Timeline of the Samnite Wars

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The military campaigns of the Samnite Wars were an important stage in Roman expansion in the Italian Peninsula.

Background[edit]

The Samnites were a group of hill-tribes occupying the central Apennines. In the mid-4th century they began to expand into the territories of their neighbors, especially in Campania and the Liris valley. At first, they had enemies in common with Rome in the Celts and Volsci, and this commonality of purpose led to the formation of a peace treaty with Rome in 354.[1] Once these threats were removed, Samnium expansion brought them into conflict with Rome's growing influence in central Italy.

First Samnite War (343-341 BC)[edit]

Event Details Ancient sources
343 BC - Battle of Mount Gaurus The Roman consul M. Valerius Corvus routed the Samnites near Mount Gaurus in Campania Livy 7.32-33, 37-38; Dionys. Hal. 15.3; Appian, Samn. 1; Auct. Vir. Ill. 26

Historical literature:

  • E.T. Salmon (1967). Samnium and the Samnites. Cambridge U.P. pp. 196, 198–201. 
343 BC - Battle of Saticula The Roman consul A. Cornelius Cossus Arvina was ambushed by the Samnites near the Samnite stronghold of Saticula, but was extricated from a dangerous situation by P. Decius Mus Livy 7.33, 34-37, 38; Frontinus, Strategemata 1.5.14; 4.5.9; Auct. Vir. Ill. 26

Historical literature:

  • E.T. Salmon (1967). Samnium and the Samnites. Cambridge U.P. p. 196. 
343 BC - Battle of Suessula The Roman consul M. Valerius Corvus defeated the Samnites near Suessula Livy 7.32-33, 37-38; Dionys. Hal. 15.3; Appian, Samn. 1; Auct. Vir. Ill. 26

Historical literature:

  • E.T. Salmon (1967). Samnium and the Samnites. Cambridge U.P. p. 196. 
342 BC The Romans were occupied with other matters, and there are no reports of fighting in this year Livy 7.38-39; Dion. Hal. 15.3; App. Samn. 1

Historical literature:

  • E.T. Salmon (1967). Samnium and the Samnites. Cambridge U.P. pp. 000–000. 
341 BC - peace treaty The Romans renewed their attack, and the consul L. Aemilius Mamercinus invaded Samnium. The Samnites sent envoys to Rome to negotiate, and the peace treaty of 354 was renewed. Livy 8.1-2

Historical literature:

  • E.T. Salmon (1967). Samnium and the Samnites. Cambridge U.P. pp. 000–000. 

Second Samnite War (326-304 BC)[edit]

The Second Samnite War broke out in 326 BC over Rome's attempts at colonising Samnite territory.

Event Details Ancient sources
Foundation of Fregellae (328 BC) The Romans founded the colony of Fregellae refs

Historical literature:

  • E.T. Salmon (1967). Samnium and the Samnites. Cambridge U.P. pp. 217–8.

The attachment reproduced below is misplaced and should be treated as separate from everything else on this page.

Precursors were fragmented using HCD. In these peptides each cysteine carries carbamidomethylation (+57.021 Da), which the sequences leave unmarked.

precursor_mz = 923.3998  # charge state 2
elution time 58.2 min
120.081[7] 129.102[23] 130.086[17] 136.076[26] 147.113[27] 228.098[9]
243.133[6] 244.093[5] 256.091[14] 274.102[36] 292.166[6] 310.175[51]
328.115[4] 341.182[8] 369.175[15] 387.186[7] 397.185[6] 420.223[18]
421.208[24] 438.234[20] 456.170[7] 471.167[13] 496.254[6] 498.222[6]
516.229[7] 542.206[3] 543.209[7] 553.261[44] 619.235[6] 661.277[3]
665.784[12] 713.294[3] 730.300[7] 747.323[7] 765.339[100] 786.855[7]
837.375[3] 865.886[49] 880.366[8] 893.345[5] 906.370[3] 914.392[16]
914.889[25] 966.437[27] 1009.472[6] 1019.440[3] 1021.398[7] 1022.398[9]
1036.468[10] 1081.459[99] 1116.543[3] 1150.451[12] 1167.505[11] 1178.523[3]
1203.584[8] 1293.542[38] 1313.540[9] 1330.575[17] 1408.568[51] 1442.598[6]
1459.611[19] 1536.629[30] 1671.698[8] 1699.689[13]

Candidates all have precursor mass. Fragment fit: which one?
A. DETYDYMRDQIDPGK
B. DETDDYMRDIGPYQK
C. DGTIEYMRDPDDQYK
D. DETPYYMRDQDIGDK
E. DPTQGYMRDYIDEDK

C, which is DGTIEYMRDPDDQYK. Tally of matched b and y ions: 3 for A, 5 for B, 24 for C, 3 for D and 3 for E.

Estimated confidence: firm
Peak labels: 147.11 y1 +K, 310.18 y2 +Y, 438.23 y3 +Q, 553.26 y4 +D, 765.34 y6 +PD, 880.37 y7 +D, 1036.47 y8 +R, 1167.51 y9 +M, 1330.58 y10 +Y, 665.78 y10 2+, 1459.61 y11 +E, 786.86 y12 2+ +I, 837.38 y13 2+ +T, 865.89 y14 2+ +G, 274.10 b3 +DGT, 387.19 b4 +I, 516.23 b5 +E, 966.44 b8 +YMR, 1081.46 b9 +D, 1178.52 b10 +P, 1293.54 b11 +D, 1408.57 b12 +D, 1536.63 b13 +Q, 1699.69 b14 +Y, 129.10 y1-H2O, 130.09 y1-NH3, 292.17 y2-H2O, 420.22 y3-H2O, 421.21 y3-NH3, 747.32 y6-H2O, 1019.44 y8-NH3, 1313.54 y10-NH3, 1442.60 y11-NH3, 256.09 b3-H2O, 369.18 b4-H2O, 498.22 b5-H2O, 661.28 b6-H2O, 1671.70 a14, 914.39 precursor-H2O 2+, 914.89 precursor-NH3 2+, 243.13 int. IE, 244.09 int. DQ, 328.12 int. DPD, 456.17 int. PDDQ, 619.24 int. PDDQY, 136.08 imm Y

Battle of the Caudine Forks (321 BC) A Roman army under the command of T. Veturius Calvinus was trapped by the Samnite general Gaius Pontius at the Caudine Forks, a pass in the Apennines between Calatia and Caudium, and forced to sue for peace. Livy 9.1-7; Cic. Off. 3. 109; Cic. Sen. 41; Dion. Hal. 16.1.1-7; Valerius Maximus 5.1 ext. 5, 7.2. ext. 17; Gell. 17.21.36; Flor. 1.11.10; App. Samn. 2-7; Dio fr. 36.10; Oros. 3.15.1-6; Claud. Quad. fr. 18 (Peter)

Historical literature:

  • E.T. Salmon (1967). Samnium and the Samnites. Cambridge U.P. pp. 223–33. 
Battle of Lautulae (315 BC) Q. Aulius Cerretanus, the Roman Master of Horse, was defeated and killed by the Samnites at Lautulae, a narrow pass near Tarracina Liv. 9.22-25; Diod. 19.72.6-7; Fasti Capitolini (Degrassi) 36f., 109f., 418f.

Historical literature:

  • E.T. Salmon (1967). Samnium and the Samnites. Cambridge U.P. pp. 000–000. 

Third Samnite War (298 to 290 BC)[edit]

According to Livy and Dionysius of Halicarnassus the war originated with a Samnite attack on the Lucanians. Unable to resist, the Lucanians sent ambassadors and hostages to Rome to plead for an alliance. The Romans decided to accept the alliance offer and sent fetials to insist the Samnites evacuate Lucania, they refused and the war began.

See also[edit]

List of Roman battles

Sources[edit]

  • T.R.S. Broughton (1950-1, 1986), Magistrates of the Roman Republic, Case Western Reserve U.P.  Check date values in: |date= (help)
  • T.J. Cornell (1995), The Beginnings of Rome: Italy and Rome from the Bronze Age to thee Punic Wars, Routledge 
  • E.T. Salmon (1967), Samnium and the Samnites, Cambridge U.P. 

References[edit]

  1. ^ Livy 7.19.4; Diod. 16.45.8; Salmon 1967, 191.